Fr Bosco Peters presided and preached at the 10am Mass. Our Gospel Reading was taken from Luke 21: 5–19.
Read on for the sermon and a video of the service.
There’s a wonderful Netflix series called “Living with yourself”. When it first came out, Helen and I did what we’ve never done before or since – we binge-watched our way through all the episodes of the whole series.
We just couldn’t or wouldn’t stop watching this comedy drama. If you haven’t seen it, I’m sorry, here’s a couple of spoilers.
The well-known actor, Paul Rudd, plays the character called Miles Elliot. Miles is unhappy with his life and discovers that there’s an instant way to improve himself physically, emotionally, his personality, and intellectually.
In actual fact [little spoiler] what people in the programme, who go through this, don’t realise is that this is a cloning process – so the clone is an improved version, the instantly perfect version if you like, of Miles with all of Miles’ memories downloaded into his upgraded clone. And then the original is killed. But something goes wrong and, in this case, the original Miles continues to live. So the series is about imperfect and perfect Miles alive at the same time.
Now you would think that the perfect version of Miles is the preferred one; you would think that Kate, Miles’ wife, would love Miles 2.0 more. But that is not the case. Imperfect, flawed Miles is the one who wins the day. Imperfect, flawed Miles can keep on growing and changing and improving.
We, you and I, all of us, are all flawed. And this is what Thomas Merton says about that:
“Our task is to seek and find Christ in our world as it is not as it might be. The fact that the world is other than it might be does not alter the truth that Christ is present in it and that his plan has been neither frustrated nor changed: indeed, all will be done according to his will.”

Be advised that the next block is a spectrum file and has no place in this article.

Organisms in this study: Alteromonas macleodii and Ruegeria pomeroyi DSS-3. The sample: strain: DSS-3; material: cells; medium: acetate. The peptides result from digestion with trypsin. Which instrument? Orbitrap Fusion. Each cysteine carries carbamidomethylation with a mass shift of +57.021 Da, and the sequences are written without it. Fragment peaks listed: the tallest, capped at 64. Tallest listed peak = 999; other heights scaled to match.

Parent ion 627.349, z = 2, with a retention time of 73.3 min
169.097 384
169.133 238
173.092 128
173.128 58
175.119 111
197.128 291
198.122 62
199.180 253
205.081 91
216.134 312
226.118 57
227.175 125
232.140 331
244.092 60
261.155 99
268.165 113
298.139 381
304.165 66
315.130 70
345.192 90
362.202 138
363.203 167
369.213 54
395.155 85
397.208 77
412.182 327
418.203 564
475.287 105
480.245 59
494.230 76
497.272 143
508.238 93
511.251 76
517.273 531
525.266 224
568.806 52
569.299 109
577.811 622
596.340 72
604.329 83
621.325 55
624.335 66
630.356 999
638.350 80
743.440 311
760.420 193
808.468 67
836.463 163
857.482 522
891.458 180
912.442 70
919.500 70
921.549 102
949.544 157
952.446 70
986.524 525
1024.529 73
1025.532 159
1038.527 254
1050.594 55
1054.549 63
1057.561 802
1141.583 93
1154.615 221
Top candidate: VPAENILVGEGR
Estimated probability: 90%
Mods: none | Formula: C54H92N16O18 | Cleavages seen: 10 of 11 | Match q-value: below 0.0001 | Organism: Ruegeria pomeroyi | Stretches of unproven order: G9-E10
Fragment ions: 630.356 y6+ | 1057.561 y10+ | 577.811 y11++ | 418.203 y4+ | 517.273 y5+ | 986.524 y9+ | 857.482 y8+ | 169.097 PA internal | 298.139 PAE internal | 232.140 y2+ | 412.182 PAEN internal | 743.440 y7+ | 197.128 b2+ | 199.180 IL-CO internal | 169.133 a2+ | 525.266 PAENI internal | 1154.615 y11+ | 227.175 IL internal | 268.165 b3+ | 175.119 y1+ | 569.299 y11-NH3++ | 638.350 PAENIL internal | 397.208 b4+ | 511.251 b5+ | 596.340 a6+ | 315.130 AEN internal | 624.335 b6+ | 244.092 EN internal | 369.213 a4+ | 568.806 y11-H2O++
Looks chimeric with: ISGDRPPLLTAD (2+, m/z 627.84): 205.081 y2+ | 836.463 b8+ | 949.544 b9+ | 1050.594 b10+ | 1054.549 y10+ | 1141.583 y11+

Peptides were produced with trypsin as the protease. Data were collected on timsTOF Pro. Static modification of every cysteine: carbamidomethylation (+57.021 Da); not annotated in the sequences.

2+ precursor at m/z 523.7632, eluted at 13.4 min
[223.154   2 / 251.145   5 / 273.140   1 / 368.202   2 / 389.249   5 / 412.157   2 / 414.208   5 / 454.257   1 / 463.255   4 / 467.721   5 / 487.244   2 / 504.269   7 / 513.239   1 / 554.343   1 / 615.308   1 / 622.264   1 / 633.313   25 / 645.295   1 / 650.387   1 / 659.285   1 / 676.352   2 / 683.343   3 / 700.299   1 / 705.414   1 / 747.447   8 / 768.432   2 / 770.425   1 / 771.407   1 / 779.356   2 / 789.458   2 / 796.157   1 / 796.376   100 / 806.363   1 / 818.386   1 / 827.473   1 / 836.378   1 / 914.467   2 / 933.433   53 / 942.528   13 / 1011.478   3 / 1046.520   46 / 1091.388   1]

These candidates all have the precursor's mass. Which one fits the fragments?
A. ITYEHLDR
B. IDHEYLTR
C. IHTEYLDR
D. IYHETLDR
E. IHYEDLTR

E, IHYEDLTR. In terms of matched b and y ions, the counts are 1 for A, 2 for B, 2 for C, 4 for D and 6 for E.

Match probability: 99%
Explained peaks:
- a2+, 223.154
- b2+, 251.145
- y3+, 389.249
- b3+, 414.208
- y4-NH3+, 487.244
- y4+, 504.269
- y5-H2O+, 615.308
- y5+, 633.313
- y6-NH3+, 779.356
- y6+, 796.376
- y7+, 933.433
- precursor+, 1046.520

What we do here in this church today is a celebration of this hope.
Today’s Gospel reading speaks of this world as it is and as we wish it wasn’t. Today’s Gospel reading begins with some people speaking about the temple, how it was adorned with beautiful stones and gifts dedicated to God.
The temple in Jesus’ day was a massive, magnificent complex. King Herod the Great had rebuilt it, a building program that took over 40 years. In Jesus’ day it was the largest sacred site in the Roman Empire.
Only Jewish priests were allowed in some areas and so the building project employed 1,000 priests as masons as well as 10,000 labourers. The walls were 30 meters (that’s ten stories) above ground, and their foundations were as deep as 20 meters underground to reach bedrock. Some of the quarried stones used, in what is now called the Western Wall, are so large that we don’t know how they were transported there. This 30meter-high stone platform is half a kilometer long – that’s from here to Colombo Street. On top of the platform around the edge of it, were roofed porticoes. And the renovated Holy of Holies was a wonder of marble and gold.
Jesus responds in Luke’s Gospel today to these people speaking about the temple, how it was adorned with beautiful stones and gifts dedicated to God. Jesus says: "As for these things that you see, the days will come when not one stone will be left upon another; all will be thrown down."